When we launched our interoperability platform, initially, we had three platforms in Ghana. The first was to integrate the mobile money network into the banking sector. Second was to include the e-zwich link. From May 2018 to December 2018 we logged 2.2 million transactions. This shows you in the absence of interoperability what individuals will have to go through in order to effect payment offnet. They were using the voucher system which was very expensive. The majority of individuals had two or three networks or telephones where if they meet a Vodafone customer, they ask what your telephone number is and what network you are with. Then, they would use their Vodafone network to make a payment to you. In a situation where I do not have any electronic money in my Vodafone wallet, but I have some in my MTN wallet and you only receive Vodafone, it means I need to go and top up my Vodafone wallet before I am able to send funds to you. All these things are things of the past. The fact that we have had 2.2 million transactions in seven months of operation is a clear indication. This first year proves that this was a needed service in the country. We believe that we will triple that particular mark by December 2019. Again, it is being used for transfers as opposed to purchase. We have seen a couple of service providers advertising that you can make payments with your mobile money there. They might have belonged to one network, but all individuals from different networks can also make payments to them because of the interoperability platform. We are creating convenience for payments, virtually creating the universal electronic transfer means, a universal electronic currency, and eliminating friction within the payment system arena. It has been a great success for us. As a result of that success, we have had a number of other countries understudying what we have done and they have asked us to share some of our experiences with them. Some have also written to us wanting to come here and study how we implemented the system in Ghana.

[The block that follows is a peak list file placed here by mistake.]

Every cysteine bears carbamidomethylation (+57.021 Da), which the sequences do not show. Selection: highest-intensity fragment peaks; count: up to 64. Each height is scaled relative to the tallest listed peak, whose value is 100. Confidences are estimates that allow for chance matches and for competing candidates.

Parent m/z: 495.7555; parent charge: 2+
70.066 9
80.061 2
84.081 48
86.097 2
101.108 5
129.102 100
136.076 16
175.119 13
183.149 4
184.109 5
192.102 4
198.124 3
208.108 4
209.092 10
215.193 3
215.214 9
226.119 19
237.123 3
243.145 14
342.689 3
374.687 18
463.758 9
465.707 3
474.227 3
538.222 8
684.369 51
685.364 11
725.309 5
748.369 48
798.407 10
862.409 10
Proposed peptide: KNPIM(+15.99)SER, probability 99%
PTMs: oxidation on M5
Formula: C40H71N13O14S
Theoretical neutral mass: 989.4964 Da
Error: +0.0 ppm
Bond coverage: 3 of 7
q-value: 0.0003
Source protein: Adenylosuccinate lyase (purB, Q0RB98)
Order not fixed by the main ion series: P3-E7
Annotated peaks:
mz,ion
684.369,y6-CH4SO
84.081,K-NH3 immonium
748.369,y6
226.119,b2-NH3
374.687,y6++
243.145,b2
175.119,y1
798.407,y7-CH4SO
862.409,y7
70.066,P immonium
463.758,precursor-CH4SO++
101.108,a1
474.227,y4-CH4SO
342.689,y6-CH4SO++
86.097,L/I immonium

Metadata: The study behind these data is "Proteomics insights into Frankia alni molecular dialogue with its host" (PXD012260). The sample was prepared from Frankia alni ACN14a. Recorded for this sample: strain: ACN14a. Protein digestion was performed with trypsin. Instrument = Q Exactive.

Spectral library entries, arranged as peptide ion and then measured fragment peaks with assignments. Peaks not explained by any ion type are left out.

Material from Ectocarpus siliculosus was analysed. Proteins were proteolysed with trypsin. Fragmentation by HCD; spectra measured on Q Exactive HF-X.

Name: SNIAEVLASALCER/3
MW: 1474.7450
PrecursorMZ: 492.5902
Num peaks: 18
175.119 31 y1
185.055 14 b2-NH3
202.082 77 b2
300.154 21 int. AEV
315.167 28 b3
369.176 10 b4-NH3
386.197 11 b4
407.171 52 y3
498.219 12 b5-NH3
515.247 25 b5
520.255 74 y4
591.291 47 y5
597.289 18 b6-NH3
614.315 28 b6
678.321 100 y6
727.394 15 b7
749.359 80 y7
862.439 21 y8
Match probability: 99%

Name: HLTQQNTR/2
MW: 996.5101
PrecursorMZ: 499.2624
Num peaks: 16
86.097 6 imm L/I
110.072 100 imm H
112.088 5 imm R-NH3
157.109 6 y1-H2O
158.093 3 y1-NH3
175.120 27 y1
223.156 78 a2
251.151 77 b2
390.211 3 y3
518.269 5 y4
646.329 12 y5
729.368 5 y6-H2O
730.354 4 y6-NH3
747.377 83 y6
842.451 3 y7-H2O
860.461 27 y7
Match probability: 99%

How do you evaluate e-zwich development spreading across the country?